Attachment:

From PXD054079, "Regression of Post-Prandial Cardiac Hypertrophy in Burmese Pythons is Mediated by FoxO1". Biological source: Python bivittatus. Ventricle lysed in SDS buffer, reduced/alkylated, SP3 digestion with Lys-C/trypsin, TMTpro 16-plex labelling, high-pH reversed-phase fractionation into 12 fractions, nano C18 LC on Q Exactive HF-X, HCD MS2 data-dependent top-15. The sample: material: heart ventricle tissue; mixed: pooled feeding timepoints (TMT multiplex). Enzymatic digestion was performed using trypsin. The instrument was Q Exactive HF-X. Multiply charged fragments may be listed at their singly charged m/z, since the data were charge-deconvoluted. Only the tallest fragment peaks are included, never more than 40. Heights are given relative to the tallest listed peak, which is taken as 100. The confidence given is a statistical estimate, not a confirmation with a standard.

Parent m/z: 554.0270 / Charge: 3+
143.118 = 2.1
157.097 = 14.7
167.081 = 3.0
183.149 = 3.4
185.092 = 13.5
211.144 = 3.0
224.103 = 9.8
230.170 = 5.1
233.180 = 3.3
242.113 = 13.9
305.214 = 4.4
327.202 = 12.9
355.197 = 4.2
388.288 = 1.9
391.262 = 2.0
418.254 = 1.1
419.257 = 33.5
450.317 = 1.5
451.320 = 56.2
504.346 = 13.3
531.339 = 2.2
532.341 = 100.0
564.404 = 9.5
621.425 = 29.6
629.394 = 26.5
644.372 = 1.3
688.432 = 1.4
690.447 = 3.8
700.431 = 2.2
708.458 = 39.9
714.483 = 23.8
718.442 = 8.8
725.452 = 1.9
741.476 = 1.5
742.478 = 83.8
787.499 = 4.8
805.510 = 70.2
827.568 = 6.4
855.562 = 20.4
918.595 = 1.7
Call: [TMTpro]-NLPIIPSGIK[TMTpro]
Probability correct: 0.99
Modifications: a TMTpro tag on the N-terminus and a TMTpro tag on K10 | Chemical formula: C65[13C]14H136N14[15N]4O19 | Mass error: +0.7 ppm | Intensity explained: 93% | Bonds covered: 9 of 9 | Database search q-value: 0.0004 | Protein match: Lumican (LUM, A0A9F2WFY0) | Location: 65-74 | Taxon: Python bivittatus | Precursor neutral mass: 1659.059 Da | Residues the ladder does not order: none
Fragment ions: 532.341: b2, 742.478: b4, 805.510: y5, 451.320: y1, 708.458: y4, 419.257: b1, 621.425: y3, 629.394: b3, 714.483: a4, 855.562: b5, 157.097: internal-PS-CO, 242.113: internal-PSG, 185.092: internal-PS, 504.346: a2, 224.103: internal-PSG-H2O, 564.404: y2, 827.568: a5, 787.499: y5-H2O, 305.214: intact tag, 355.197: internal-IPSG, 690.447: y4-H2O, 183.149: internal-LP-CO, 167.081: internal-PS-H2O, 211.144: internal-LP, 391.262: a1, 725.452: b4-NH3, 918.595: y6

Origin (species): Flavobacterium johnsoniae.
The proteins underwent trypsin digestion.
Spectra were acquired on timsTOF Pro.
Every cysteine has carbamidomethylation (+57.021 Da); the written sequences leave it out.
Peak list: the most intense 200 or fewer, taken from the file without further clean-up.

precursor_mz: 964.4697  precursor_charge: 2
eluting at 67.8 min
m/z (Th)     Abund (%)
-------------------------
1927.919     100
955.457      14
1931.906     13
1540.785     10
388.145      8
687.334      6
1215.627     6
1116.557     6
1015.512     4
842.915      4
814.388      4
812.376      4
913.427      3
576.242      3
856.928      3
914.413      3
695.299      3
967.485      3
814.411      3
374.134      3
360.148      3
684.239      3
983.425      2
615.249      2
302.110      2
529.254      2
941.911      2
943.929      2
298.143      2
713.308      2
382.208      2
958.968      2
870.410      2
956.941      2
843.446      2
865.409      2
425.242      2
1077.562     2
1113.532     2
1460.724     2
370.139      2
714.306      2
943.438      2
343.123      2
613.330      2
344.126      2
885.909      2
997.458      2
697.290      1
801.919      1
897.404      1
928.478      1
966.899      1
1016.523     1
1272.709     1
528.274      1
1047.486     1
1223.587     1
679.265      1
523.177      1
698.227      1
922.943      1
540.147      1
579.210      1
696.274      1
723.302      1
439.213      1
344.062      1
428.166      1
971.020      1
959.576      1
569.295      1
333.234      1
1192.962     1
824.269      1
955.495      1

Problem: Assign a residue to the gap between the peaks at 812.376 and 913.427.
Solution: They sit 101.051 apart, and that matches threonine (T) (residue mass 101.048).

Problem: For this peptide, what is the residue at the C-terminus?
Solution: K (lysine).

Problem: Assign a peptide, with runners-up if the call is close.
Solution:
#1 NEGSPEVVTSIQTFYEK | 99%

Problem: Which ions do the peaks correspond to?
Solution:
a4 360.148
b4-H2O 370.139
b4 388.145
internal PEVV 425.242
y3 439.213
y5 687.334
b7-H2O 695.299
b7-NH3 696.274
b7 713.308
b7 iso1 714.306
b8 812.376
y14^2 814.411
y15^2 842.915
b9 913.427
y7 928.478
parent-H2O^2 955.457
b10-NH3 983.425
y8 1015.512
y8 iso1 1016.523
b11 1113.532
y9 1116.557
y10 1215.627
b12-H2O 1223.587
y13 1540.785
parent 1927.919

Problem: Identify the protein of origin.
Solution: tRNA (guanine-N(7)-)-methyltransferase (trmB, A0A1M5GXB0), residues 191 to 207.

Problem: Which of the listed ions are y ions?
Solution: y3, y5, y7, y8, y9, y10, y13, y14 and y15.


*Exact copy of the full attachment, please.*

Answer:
From PXD054079, "Regression of Post-Prandial Cardiac Hypertrophy in Burmese Pythons is Mediated by FoxO1". Biological source: Python bivittatus. Ventricle lysed in SDS buffer, reduced/alkylated, SP3 digestion with Lys-C/trypsin, TMTpro 16-plex labelling, high-pH reversed-phase fractionation into 12 fractions, nano C18 LC on Q Exactive HF-X, HCD MS2 data-dependent top-15. The sample: material: heart ventricle tissue; mixed: pooled feeding timepoints (TMT multiplex). Enzymatic digestion was performed using trypsin. The instrument was Q Exactive HF-X. Multiply charged fragments may be listed at their singly charged m/z, since the data were charge-deconvoluted. Only the tallest fragment peaks are included, never more than 40. Heights are given relative to the tallest listed peak, which is taken as 100. The confidence given is a statistical estimate, not a confirmation with a standard.

Parent m/z: 554.0270 / Charge: 3+
143.118 = 2.1
157.097 = 14.7
167.081 = 3.0
183.149 = 3.4
185.092 = 13.5
211.144 = 3.0
224.103 = 9.8
230.170 = 5.1
233.180 = 3.3
242.113 = 13.9
305.214 = 4.4
327.202 = 12.9
355.197 = 4.2
388.288 = 1.9
391.262 = 2.0
418.254 = 1.1
419.257 = 33.5
450.317 = 1.5
451.320 = 56.2
504.346 = 13.3
531.339 = 2.2
532.341 = 100.0
564.404 = 9.5
621.425 = 29.6
629.394 = 26.5
644.372 = 1.3
688.432 = 1.4
690.447 = 3.8
700.431 = 2.2
708.458 = 39.9
714.483 = 23.8
718.442 = 8.8
725.452 = 1.9
741.476 = 1.5
742.478 = 83.8
787.499 = 4.8
805.510 = 70.2
827.568 = 6.4
855.562 = 20.4
918.595 = 1.7
Call: [TMTpro]-NLPIIPSGIK[TMTpro]
Probability correct: 0.99
Modifications: a TMTpro tag on the N-terminus and a TMTpro tag on K10 | Chemical formula: C65[13C]14H136N14[15N]4O19 | Mass error: +0.7 ppm | Intensity explained: 93% | Bonds covered: 9 of 9 | Database search q-value: 0.0004 | Protein match: Lumican (LUM, A0A9F2WFY0) | Location: 65-74 | Taxon: Python bivittatus | Precursor neutral mass: 1659.059 Da | Residues the ladder does not order: none
Fragment ions: 532.341: b2, 742.478: b4, 805.510: y5, 451.320: y1, 708.458: y4, 419.257: b1, 621.425: y3, 629.394: b3, 714.483: a4, 855.562: b5, 157.097: internal-PS-CO, 242.113: internal-PSG, 185.092: internal-PS, 504.346: a2, 224.103: internal-PSG-H2O, 564.404: y2, 827.568: a5, 787.499: y5-H2O, 305.214: intact tag, 355.197: internal-IPSG, 690.447: y4-H2O, 183.149: internal-LP-CO, 167.081: internal-PS-H2O, 211.144: internal-LP, 391.262: a1, 725.452: b4-NH3, 918.595: y6

Origin (species): Flavobacterium johnsoniae.
The proteins underwent trypsin digestion.
Spectra were acquired on timsTOF Pro.
Every cysteine has carbamidomethylation (+57.021 Da); the written sequences leave it out.
Peak list: the most intense 200 or fewer, taken from the file without further clean-up.

precursor_mz: 964.4697  precursor_charge: 2
eluting at 67.8 min
m/z (Th)     Abund (%)
-------------------------
1927.919     100
955.457      14
1931.906     13
1540.785     10
388.145      8
687.334      6
1215.627     6
1116.557     6
1015.512     4
842.915      4
814.388      4
812.376      4
913.427      3
576.242      3
856.928      3
914.413      3
695.299      3
967.485      3
814.411      3
374.134      3
360.148      3
684.239      3
983.425      2
615.249      2
302.110      2
529.254      2
941.911      2
943.929      2
298.143      2
713.308      2
382.208      2
958.968      2
870.410      2
956.941      2
843.446      2
865.409      2
425.242      2
1077.562     2
1113.532     2
1460.724     2
370.139      2
714.306      2
943.438      2
343.123      2
613.330      2
344.126      2
885.909      2
997.458      2
697.290      1
801.919      1
897.404      1
928.478      1
966.899      1
1016.523     1
1272.709     1
528.274      1
1047.486     1
1223.587     1
679.265      1
523.177      1
698.227      1
922.943      1
540.147      1
579.210      1
696.274      1
723.302      1
439.213      1
344.062      1
428.166      1
971.020      1
959.576      1
569.295      1
333.234      1
1192.962     1
824.269      1
955.495      1

Problem: Assign a residue to the gap between the peaks at 812.376 and 913.427.
Solution: They sit 101.051 apart, and that matches threonine (T) (residue mass 101.048).

Problem: For this peptide, what is the residue at the C-terminus?
Solution: K (lysine).

Problem: Assign a peptide, with runners-up if the call is close.
Solution:
#1 NEGSPEVVTSIQTFYEK | 99%

Problem: Which ions do the peaks correspond to?
Solution:
a4 360.148
b4-H2O 370.139
b4 388.145
internal PEVV 425.242
y3 439.213
y5 687.334
b7-H2O 695.299
b7-NH3 696.274
b7 713.308
b7 iso1 714.306
b8 812.376
y14^2 814.411
y15^2 842.915
b9 913.427
y7 928.478
parent-H2O^2 955.457
b10-NH3 983.425
y8 1015.512
y8 iso1 1016.523
b11 1113.532
y9 1116.557
y10 1215.627
b12-H2O 1223.587
y13 1540.785
parent 1927.919

Problem: Identify the protein of origin.
Solution: tRNA (guanine-N(7)-)-methyltransferase (trmB, A0A1M5GXB0), residues 191 to 207.

Problem: Which of the listed ions are y ions?
Solution: y3, y5, y7, y8, y9, y10, y13, y14 and y15.